Orientation map

Fort Langley National Historic Site

Note: Numbers correspond with the audio tour. To hear Fort Langley’s complete story, pick up your audio tour at the Visitor Centre.

1. Visitor Centre

2. Pathway - Imagine life before cars, trains, and buses. You would have arrived at the fort by dugout canoe or a Hudson’s Bay Company boat.

3. Trade window - Aboriginal people brought furs and fish to the trade window. Chief Trader James Yale gave good prices to keep them from trading with the Americans.

4-5. Storehouse - Built in the 1840s, the Storehouse is the only remaining original building at Fort Langley. The rest were constructed more recently.

6. Cooperage - William Cromarty, Wavikarea and other coopers built barrels that were used to ship salmon, cranberries, farm produce and other goods.

7. Bastions gallery - Even before the fort had houses, Chief Factor James McMillan built bastions and palisade walls. Protecting trade goods was a priority. This gallery was a lookout.

8. Blacksmith - Blacksmiths like James Taylor forged iron tools to trade with Aboriginal people. The iron hardware was also used at Fort Langley and other HBC posts.

9. Fur press - Lean on the lever to see how furs were compressed before being shipped to London.

10. Children’s Play Area -  Step inside the new children’s play area, and let your imaginations run free.

11. Café - The Ancestor Café is currently open Wednesday through Sunday, from 10 a.m. to 5 p.m. The depot that was once here stored goods awaiting shipment to the interior. Upstairs, a sales shop sold supplies to the employees and, later, to the gold miners.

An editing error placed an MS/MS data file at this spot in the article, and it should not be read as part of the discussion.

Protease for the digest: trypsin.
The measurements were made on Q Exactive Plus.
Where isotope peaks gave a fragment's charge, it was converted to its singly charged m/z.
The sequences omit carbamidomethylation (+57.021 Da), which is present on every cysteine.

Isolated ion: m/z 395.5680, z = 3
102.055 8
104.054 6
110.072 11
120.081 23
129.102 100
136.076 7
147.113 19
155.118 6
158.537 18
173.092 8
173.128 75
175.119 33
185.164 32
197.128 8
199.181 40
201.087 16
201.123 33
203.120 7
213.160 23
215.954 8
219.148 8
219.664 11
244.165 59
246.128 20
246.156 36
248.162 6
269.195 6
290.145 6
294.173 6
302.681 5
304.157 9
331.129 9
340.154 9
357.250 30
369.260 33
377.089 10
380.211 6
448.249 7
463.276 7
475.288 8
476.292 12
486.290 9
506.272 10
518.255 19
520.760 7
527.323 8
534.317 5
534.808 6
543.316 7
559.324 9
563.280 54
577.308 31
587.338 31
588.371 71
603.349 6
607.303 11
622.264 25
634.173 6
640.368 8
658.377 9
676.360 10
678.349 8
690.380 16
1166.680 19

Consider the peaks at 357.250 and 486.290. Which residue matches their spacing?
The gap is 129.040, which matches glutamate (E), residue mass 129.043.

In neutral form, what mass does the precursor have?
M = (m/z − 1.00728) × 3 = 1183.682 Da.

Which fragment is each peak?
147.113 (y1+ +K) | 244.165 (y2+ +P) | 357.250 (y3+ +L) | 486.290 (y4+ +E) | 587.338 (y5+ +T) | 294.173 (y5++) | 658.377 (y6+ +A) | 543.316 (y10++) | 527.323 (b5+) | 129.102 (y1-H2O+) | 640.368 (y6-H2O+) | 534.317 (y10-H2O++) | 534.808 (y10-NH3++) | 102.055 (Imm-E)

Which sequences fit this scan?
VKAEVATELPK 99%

12-15. Big house - Home to the fort’s managers, this building was reconstructed in 1958, 100 years after the Colony of British Columbia was announced here.

16. Kitchen shelter - Narcisse Fallardeau and his Kwantlen wife Hélène served the residents of the Big House from their house and kitchen at this location.

17. Farm and garden - Company clerk William Newton managed a nearby dairy farm as well as a vegetable and grain farm about 6 km south of the fort.

18. Gold panning - In 1858, many prospectors stopped at Fort Langley to buy supplies before continuing up the Fraser River to look for gold. Now it’s your turn!

19. Bateau - Boat builder Samuel Robertson made bateaux like this one. These sturdy river boats transported furs to Fort Langley from the interior posts and returned with trade goods.

20-22. Servants’ quarters - Young Helen Robertson lived here in an apartment with her brother and sister, her Scottish father Samuel and her Kwantlen mother Julia. Their neighbours included HBC employees from places like Hawaii and Quebec, their Aboriginal wives, and children.

23. Saw pit - Cutting planks was a tough job. Hawaiians like Como and Peopeo sawed all day long, making planks for floors and roofs.

24. Main gate

Additional Languages 

Chinese Map (PDF 1,235 KB)

Dutch Map (PDF 1,104 KB) 

German Map (PDF 1,087 KB) 

Japanese Map (PDF 1,156 KB) 

Korean Map (PDF 1,235 KB)

Spanish Map (PDF 1,1099 KB)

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